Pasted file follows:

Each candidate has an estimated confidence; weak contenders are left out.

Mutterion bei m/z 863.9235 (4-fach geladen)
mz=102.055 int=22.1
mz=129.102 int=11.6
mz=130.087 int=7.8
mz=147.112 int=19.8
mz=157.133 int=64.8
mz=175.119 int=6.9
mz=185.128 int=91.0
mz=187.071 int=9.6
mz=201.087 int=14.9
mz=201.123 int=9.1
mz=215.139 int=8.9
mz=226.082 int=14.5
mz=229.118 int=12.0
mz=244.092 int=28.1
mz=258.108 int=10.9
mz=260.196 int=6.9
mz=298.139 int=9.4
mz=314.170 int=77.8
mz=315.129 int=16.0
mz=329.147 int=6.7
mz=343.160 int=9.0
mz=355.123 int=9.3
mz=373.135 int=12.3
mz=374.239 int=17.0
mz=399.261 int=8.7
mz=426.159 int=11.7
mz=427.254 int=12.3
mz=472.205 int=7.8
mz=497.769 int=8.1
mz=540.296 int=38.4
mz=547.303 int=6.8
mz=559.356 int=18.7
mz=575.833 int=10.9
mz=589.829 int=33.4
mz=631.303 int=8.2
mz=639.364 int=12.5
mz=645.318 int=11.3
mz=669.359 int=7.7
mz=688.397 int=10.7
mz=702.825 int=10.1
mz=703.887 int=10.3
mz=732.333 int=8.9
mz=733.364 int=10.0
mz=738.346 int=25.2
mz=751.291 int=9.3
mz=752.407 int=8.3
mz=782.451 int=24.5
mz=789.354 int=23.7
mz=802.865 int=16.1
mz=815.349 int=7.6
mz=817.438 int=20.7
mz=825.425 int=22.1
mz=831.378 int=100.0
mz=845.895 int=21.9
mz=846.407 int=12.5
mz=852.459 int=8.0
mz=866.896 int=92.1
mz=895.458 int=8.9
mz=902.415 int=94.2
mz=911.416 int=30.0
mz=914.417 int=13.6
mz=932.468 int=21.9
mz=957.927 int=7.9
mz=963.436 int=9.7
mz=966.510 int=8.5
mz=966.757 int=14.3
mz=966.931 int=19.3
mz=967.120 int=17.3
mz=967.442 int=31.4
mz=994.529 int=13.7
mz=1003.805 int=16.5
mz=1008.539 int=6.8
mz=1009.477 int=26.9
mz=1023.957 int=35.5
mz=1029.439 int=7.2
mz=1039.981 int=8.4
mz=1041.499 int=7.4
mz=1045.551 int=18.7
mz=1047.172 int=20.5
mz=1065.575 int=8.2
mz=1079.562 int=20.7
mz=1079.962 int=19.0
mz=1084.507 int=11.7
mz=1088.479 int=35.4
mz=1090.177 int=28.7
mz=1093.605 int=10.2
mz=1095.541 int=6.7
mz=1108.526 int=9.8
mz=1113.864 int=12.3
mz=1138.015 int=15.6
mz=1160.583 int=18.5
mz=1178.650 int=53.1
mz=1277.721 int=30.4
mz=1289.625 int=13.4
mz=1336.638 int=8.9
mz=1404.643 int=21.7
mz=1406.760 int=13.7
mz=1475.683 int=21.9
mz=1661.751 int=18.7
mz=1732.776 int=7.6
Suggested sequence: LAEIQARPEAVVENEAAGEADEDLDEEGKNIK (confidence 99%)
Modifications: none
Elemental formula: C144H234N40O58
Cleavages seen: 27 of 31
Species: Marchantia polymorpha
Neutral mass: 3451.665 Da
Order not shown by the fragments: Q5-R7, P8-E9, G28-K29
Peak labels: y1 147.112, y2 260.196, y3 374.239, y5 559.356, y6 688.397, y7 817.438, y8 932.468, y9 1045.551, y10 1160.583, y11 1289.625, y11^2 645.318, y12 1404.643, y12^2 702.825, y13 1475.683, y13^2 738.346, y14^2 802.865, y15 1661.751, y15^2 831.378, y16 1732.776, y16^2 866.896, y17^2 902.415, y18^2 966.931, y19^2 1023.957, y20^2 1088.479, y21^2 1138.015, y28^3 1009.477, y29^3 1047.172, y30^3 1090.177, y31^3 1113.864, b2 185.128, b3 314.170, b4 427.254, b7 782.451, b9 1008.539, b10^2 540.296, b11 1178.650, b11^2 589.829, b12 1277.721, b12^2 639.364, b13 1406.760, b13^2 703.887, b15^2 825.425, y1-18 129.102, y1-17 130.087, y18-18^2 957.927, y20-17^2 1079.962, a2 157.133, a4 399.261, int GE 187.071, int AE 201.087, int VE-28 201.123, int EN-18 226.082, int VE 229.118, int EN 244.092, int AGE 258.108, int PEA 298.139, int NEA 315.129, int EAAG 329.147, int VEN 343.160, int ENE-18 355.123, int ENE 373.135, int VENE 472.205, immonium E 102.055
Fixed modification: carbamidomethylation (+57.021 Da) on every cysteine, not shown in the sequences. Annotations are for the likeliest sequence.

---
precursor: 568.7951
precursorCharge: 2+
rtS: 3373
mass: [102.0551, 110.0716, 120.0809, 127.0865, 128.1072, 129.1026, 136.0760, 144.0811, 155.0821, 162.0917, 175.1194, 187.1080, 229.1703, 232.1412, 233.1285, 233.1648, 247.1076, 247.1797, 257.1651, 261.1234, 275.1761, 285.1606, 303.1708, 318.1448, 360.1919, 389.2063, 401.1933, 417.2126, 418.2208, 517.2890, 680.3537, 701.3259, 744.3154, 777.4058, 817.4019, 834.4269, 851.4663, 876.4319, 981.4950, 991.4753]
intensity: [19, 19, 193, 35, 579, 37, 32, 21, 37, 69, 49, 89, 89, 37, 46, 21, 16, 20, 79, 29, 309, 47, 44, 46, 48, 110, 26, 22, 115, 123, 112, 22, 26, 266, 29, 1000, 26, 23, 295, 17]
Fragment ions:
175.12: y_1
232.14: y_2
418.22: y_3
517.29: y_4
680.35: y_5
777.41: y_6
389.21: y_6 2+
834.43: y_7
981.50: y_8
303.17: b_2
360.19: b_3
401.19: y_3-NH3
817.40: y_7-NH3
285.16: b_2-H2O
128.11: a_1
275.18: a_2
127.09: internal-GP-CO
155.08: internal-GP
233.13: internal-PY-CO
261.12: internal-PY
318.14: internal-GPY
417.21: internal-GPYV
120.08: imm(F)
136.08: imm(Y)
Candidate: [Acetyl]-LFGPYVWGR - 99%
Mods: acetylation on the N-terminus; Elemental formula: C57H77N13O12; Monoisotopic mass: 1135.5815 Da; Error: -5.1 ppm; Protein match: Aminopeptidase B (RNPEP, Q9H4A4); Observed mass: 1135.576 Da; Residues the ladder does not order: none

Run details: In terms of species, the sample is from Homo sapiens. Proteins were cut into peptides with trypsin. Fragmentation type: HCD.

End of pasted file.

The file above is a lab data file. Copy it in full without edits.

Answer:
Each candidate has an estimated confidence; weak contenders are left out.

Mutterion bei m/z 863.9235 (4-fach geladen)
mz=102.055 int=22.1
mz=129.102 int=11.6
mz=130.087 int=7.8
mz=147.112 int=19.8
mz=157.133 int=64.8
mz=175.119 int=6.9
mz=185.128 int=91.0
mz=187.071 int=9.6
mz=201.087 int=14.9
mz=201.123 int=9.1
mz=215.139 int=8.9
mz=226.082 int=14.5
mz=229.118 int=12.0
mz=244.092 int=28.1
mz=258.108 int=10.9
mz=260.196 int=6.9
mz=298.139 int=9.4
mz=314.170 int=77.8
mz=315.129 int=16.0
mz=329.147 int=6.7
mz=343.160 int=9.0
mz=355.123 int=9.3
mz=373.135 int=12.3
mz=374.239 int=17.0
mz=399.261 int=8.7
mz=426.159 int=11.7
mz=427.254 int=12.3
mz=472.205 int=7.8
mz=497.769 int=8.1
mz=540.296 int=38.4
mz=547.303 int=6.8
mz=559.356 int=18.7
mz=575.833 int=10.9
mz=589.829 int=33.4
mz=631.303 int=8.2
mz=639.364 int=12.5
mz=645.318 int=11.3
mz=669.359 int=7.7
mz=688.397 int=10.7
mz=702.825 int=10.1
mz=703.887 int=10.3
mz=732.333 int=8.9
mz=733.364 int=10.0
mz=738.346 int=25.2
mz=751.291 int=9.3
mz=752.407 int=8.3
mz=782.451 int=24.5
mz=789.354 int=23.7
mz=802.865 int=16.1
mz=815.349 int=7.6
mz=817.438 int=20.7
mz=825.425 int=22.1
mz=831.378 int=100.0
mz=845.895 int=21.9
mz=846.407 int=12.5
mz=852.459 int=8.0
mz=866.896 int=92.1
mz=895.458 int=8.9
mz=902.415 int=94.2
mz=911.416 int=30.0
mz=914.417 int=13.6
mz=932.468 int=21.9
mz=957.927 int=7.9
mz=963.436 int=9.7
mz=966.510 int=8.5
mz=966.757 int=14.3
mz=966.931 int=19.3
mz=967.120 int=17.3
mz=967.442 int=31.4
mz=994.529 int=13.7
mz=1003.805 int=16.5
mz=1008.539 int=6.8
mz=1009.477 int=26.9
mz=1023.957 int=35.5
mz=1029.439 int=7.2
mz=1039.981 int=8.4
mz=1041.499 int=7.4
mz=1045.551 int=18.7
mz=1047.172 int=20.5
mz=1065.575 int=8.2
mz=1079.562 int=20.7
mz=1079.962 int=19.0
mz=1084.507 int=11.7
mz=1088.479 int=35.4
mz=1090.177 int=28.7
mz=1093.605 int=10.2
mz=1095.541 int=6.7
mz=1108.526 int=9.8
mz=1113.864 int=12.3
mz=1138.015 int=15.6
mz=1160.583 int=18.5
mz=1178.650 int=53.1
mz=1277.721 int=30.4
mz=1289.625 int=13.4
mz=1336.638 int=8.9
mz=1404.643 int=21.7
mz=1406.760 int=13.7
mz=1475.683 int=21.9
mz=1661.751 int=18.7
mz=1732.776 int=7.6
Suggested sequence: LAEIQARPEAVVENEAAGEADEDLDEEGKNIK (confidence 99%)
Modifications: none
Elemental formula: C144H234N40O58
Cleavages seen: 27 of 31
Species: Marchantia polymorpha
Neutral mass: 3451.665 Da
Order not shown by the fragments: Q5-R7, P8-E9, G28-K29
Peak labels: y1 147.112, y2 260.196, y3 374.239, y5 559.356, y6 688.397, y7 817.438, y8 932.468, y9 1045.551, y10 1160.583, y11 1289.625, y11^2 645.318, y12 1404.643, y12^2 702.825, y13 1475.683, y13^2 738.346, y14^2 802.865, y15 1661.751, y15^2 831.378, y16 1732.776, y16^2 866.896, y17^2 902.415, y18^2 966.931, y19^2 1023.957, y20^2 1088.479, y21^2 1138.015, y28^3 1009.477, y29^3 1047.172, y30^3 1090.177, y31^3 1113.864, b2 185.128, b3 314.170, b4 427.254, b7 782.451, b9 1008.539, b10^2 540.296, b11 1178.650, b11^2 589.829, b12 1277.721, b12^2 639.364, b13 1406.760, b13^2 703.887, b15^2 825.425, y1-18 129.102, y1-17 130.087, y18-18^2 957.927, y20-17^2 1079.962, a2 157.133, a4 399.261, int GE 187.071, int AE 201.087, int VE-28 201.123, int EN-18 226.082, int VE 229.118, int EN 244.092, int AGE 258.108, int PEA 298.139, int NEA 315.129, int EAAG 329.147, int VEN 343.160, int ENE-18 355.123, int ENE 373.135, int VENE 472.205, immonium E 102.055
Fixed modification: carbamidomethylation (+57.021 Da) on every cysteine, not shown in the sequences. Annotations are for the likeliest sequence.

---
precursor: 568.7951
precursorCharge: 2+
rtS: 3373
mass: [102.0551, 110.0716, 120.0809, 127.0865, 128.1072, 129.1026, 136.0760, 144.0811, 155.0821, 162.0917, 175.1194, 187.1080, 229.1703, 232.1412, 233.1285, 233.1648, 247.1076, 247.1797, 257.1651, 261.1234, 275.1761, 285.1606, 303.1708, 318.1448, 360.1919, 389.2063, 401.1933, 417.2126, 418.2208, 517.2890, 680.3537, 701.3259, 744.3154, 777.4058, 817.4019, 834.4269, 851.4663, 876.4319, 981.4950, 991.4753]
intensity: [19, 19, 193, 35, 579, 37, 32, 21, 37, 69, 49, 89, 89, 37, 46, 21, 16, 20, 79, 29, 309, 47, 44, 46, 48, 110, 26, 22, 115, 123, 112, 22, 26, 266, 29, 1000, 26, 23, 295, 17]
Fragment ions:
175.12: y_1
232.14: y_2
418.22: y_3
517.29: y_4
680.35: y_5
777.41: y_6
389.21: y_6 2+
834.43: y_7
981.50: y_8
303.17: b_2
360.19: b_3
401.19: y_3-NH3
817.40: y_7-NH3
285.16: b_2-H2O
128.11: a_1
275.18: a_2
127.09: internal-GP-CO
155.08: internal-GP
233.13: internal-PY-CO
261.12: internal-PY
318.14: internal-GPY
417.21: internal-GPYV
120.08: imm(F)
136.08: imm(Y)
Candidate: [Acetyl]-LFGPYVWGR - 99%
Mods: acetylation on the N-terminus; Elemental formula: C57H77N13O12; Monoisotopic mass: 1135.5815 Da; Error: -5.1 ppm; Protein match: Aminopeptidase B (RNPEP, Q9H4A4); Observed mass: 1135.576 Da; Residues the ladder does not order: none

Run details: In terms of species, the sample is from Homo sapiens. Proteins were cut into peptides with trypsin. Fragmentation type: HCD.